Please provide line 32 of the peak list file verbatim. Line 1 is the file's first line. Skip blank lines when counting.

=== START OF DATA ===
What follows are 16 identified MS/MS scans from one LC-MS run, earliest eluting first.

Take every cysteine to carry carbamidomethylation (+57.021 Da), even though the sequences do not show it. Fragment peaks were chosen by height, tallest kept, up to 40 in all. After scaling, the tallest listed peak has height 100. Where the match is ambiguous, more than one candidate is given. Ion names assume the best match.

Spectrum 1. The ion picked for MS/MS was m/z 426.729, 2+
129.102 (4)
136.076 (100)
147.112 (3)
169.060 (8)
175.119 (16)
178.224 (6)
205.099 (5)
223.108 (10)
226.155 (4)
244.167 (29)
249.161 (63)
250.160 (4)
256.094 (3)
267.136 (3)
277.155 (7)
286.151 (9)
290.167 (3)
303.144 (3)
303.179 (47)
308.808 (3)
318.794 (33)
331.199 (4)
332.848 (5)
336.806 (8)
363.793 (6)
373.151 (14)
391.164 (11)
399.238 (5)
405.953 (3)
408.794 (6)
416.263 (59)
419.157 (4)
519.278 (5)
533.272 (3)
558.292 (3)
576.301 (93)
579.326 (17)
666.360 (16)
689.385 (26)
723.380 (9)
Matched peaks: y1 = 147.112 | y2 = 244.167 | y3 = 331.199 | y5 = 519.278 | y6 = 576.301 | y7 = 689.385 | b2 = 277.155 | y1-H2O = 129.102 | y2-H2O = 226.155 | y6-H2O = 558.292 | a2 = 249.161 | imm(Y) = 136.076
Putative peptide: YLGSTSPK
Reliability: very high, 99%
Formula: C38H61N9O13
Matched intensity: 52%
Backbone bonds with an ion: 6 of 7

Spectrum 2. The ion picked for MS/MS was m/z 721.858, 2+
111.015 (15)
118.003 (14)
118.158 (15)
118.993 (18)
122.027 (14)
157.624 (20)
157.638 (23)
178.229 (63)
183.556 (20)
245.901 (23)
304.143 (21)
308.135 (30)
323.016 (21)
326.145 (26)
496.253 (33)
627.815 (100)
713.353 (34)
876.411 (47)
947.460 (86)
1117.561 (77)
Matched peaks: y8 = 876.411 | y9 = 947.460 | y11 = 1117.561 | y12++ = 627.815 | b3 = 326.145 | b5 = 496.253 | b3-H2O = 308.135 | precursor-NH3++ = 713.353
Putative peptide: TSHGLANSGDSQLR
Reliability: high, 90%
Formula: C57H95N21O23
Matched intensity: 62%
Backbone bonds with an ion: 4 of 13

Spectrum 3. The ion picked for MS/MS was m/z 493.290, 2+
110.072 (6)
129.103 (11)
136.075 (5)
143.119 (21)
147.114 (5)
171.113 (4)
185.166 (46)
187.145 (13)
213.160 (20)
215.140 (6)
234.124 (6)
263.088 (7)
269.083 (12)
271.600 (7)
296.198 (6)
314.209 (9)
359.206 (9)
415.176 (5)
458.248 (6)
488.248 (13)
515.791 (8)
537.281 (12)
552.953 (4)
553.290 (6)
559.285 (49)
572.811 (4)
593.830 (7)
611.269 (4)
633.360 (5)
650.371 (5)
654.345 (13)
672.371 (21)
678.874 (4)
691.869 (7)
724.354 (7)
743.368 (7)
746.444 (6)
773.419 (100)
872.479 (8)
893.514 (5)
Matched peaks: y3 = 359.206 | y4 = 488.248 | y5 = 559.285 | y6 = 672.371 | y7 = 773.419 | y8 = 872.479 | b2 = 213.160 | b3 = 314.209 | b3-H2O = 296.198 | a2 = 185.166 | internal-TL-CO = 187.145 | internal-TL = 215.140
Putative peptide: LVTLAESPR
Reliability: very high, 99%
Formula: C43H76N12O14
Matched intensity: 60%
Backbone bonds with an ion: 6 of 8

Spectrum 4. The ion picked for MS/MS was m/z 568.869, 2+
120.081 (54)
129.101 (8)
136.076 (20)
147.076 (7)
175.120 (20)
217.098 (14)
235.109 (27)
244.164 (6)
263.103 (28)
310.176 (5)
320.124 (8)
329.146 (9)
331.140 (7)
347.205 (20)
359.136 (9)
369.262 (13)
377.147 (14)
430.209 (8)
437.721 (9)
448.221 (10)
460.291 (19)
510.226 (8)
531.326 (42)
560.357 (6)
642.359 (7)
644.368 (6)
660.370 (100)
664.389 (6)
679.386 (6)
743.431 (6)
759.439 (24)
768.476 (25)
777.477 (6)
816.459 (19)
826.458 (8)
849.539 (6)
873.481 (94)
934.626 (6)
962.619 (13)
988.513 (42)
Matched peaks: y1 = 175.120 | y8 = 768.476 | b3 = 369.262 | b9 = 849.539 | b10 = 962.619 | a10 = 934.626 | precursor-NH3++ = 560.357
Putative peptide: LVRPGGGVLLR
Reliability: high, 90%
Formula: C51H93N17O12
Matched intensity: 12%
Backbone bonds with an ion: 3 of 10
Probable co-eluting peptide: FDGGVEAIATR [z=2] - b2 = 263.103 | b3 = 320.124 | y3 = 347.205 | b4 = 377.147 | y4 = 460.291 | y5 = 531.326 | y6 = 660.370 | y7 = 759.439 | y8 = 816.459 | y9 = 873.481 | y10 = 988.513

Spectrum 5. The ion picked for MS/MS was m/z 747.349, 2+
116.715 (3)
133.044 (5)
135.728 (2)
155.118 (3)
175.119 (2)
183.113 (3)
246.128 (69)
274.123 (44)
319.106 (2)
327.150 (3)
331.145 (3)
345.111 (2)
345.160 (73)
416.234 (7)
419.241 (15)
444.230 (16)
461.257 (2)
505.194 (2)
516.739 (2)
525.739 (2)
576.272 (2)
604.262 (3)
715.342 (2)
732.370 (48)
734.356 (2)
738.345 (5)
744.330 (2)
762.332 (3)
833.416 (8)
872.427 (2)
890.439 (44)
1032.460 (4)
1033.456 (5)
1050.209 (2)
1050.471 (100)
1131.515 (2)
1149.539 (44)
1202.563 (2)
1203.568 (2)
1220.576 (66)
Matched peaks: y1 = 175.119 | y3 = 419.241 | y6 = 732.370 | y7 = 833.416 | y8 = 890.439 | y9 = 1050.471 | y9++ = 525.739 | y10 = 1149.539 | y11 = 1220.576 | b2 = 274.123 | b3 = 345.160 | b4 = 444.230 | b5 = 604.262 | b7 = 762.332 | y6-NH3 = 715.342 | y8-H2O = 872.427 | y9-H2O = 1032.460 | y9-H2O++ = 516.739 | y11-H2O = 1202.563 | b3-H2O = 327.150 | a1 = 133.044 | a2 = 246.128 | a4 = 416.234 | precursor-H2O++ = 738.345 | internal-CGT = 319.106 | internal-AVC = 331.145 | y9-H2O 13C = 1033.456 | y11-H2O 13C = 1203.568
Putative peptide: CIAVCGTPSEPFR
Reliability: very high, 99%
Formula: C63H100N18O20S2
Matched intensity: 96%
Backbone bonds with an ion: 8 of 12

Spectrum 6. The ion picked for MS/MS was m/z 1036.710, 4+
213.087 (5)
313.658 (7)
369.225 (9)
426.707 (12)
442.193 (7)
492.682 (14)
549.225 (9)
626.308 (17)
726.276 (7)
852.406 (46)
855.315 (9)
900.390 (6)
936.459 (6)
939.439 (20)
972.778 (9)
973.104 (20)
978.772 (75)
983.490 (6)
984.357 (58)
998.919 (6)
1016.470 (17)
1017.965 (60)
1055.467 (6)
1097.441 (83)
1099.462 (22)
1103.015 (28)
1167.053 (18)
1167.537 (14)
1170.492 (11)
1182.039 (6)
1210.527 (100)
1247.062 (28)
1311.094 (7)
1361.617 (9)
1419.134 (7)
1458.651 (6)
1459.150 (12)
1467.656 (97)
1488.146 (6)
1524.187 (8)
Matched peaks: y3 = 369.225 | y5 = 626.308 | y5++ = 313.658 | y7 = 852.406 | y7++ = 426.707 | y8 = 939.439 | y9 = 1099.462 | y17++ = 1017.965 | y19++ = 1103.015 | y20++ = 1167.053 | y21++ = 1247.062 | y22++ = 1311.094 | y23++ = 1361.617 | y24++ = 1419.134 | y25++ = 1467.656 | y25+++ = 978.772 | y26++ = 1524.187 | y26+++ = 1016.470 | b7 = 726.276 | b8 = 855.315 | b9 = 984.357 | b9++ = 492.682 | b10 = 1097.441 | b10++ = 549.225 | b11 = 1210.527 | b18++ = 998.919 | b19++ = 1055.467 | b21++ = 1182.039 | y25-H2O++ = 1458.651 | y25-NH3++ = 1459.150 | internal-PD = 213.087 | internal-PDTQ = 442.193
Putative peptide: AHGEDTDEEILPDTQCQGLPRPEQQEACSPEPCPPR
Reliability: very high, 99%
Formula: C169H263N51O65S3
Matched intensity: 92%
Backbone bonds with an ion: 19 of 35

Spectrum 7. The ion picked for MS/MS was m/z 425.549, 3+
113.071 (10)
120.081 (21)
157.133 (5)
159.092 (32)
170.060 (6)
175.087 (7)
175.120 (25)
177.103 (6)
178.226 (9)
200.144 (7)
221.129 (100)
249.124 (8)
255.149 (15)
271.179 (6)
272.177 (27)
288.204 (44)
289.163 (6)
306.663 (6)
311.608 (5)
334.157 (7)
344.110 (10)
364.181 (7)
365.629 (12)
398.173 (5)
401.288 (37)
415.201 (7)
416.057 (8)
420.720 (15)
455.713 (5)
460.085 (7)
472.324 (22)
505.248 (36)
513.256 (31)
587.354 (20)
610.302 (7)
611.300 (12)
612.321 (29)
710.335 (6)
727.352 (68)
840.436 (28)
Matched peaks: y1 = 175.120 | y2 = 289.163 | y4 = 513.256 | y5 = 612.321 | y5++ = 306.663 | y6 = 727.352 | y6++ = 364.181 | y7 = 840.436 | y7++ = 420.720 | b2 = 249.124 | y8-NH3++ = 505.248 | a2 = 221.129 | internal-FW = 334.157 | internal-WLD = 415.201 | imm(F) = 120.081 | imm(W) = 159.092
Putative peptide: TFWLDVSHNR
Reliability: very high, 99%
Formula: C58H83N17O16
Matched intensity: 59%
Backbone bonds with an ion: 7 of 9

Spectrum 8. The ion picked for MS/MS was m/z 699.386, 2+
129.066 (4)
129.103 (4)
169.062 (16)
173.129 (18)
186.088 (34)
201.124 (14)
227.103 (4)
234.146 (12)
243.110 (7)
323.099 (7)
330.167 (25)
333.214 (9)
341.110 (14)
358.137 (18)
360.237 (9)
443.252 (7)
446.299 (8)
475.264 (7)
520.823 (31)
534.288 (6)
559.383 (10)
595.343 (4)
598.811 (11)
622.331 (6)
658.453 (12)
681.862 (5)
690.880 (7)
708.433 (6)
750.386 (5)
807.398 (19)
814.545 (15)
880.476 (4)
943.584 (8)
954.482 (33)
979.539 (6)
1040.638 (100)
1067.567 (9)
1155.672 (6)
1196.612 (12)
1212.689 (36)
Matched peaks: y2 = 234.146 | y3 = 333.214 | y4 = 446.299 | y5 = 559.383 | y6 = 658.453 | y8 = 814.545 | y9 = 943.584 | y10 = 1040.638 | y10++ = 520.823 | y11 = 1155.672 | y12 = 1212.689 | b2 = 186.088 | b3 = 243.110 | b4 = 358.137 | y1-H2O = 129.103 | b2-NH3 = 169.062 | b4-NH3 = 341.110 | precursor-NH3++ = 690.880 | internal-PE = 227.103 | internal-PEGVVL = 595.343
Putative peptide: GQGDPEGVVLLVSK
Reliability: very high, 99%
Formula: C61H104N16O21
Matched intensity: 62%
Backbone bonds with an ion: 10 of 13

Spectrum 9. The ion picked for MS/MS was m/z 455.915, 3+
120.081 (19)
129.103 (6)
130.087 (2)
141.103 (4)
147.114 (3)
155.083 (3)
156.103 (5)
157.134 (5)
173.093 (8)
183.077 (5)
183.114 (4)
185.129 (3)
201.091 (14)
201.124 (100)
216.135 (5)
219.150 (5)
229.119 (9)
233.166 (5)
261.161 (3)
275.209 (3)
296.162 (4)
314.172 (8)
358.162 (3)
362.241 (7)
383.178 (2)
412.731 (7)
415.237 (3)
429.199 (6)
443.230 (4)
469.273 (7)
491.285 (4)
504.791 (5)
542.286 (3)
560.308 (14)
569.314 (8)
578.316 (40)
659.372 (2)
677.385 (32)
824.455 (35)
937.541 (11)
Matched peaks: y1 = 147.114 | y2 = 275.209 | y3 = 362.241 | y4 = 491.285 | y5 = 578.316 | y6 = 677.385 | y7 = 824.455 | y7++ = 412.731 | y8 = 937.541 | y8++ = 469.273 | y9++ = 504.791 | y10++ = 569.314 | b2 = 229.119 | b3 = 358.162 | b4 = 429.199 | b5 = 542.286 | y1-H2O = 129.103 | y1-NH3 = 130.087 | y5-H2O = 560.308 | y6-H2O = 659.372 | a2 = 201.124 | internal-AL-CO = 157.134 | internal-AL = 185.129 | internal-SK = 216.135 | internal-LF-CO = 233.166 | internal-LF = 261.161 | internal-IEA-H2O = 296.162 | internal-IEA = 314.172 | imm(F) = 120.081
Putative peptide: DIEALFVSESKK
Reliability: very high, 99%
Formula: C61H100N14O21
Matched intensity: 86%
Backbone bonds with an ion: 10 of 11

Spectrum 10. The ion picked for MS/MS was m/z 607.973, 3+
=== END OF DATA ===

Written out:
405.953 (3)